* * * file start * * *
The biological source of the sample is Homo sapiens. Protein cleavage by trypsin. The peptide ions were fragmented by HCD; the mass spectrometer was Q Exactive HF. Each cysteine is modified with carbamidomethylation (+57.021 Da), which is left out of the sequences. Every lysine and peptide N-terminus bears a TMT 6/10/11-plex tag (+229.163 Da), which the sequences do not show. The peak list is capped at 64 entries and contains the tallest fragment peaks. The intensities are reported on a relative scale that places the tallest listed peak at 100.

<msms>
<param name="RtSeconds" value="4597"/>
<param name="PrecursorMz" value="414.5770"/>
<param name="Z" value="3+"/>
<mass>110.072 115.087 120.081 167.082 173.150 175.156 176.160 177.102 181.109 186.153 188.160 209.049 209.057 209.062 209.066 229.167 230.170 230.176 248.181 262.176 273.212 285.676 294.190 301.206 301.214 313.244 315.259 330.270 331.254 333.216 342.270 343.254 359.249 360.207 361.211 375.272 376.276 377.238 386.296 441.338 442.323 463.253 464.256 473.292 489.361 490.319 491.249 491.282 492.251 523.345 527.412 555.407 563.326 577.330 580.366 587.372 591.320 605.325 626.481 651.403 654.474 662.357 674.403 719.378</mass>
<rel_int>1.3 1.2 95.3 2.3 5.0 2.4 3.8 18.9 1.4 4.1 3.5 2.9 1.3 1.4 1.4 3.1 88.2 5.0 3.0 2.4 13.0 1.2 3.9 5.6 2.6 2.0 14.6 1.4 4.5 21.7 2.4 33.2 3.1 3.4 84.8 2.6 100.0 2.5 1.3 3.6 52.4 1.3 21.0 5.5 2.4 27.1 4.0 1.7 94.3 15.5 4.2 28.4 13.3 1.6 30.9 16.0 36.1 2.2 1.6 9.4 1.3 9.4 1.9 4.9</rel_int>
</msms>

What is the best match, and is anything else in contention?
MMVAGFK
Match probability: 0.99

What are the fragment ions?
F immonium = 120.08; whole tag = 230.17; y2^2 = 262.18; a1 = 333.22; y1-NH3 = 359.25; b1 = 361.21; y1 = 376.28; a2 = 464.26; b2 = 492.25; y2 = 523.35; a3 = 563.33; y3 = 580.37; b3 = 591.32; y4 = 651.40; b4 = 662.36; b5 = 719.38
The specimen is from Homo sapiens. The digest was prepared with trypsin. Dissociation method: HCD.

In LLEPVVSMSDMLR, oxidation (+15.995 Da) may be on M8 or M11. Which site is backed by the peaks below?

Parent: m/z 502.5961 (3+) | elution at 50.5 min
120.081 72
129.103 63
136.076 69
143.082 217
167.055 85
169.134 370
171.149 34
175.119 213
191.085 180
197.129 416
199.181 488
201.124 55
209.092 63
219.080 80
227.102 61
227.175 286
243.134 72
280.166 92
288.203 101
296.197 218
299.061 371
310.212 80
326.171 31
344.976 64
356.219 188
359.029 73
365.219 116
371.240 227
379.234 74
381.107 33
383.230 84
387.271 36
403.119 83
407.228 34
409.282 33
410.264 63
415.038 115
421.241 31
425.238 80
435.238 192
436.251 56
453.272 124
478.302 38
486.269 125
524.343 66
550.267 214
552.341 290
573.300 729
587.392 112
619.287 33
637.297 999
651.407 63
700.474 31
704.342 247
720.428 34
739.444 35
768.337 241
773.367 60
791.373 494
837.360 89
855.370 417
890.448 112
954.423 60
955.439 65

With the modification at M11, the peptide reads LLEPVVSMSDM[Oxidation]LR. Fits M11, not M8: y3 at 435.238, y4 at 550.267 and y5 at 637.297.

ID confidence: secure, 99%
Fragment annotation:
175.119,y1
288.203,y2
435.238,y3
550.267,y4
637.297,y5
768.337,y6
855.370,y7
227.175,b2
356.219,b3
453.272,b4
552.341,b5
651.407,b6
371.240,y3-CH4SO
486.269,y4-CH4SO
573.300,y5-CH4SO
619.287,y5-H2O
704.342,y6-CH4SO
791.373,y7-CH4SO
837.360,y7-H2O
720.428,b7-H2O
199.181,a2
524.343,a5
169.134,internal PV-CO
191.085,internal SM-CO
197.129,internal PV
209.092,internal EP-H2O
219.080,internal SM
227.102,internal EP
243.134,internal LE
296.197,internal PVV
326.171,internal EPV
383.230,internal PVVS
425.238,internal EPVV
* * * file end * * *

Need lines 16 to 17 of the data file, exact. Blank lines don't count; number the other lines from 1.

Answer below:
Parent: m/z 502.5961 (3+) | elution at 50.5 min
120.081 72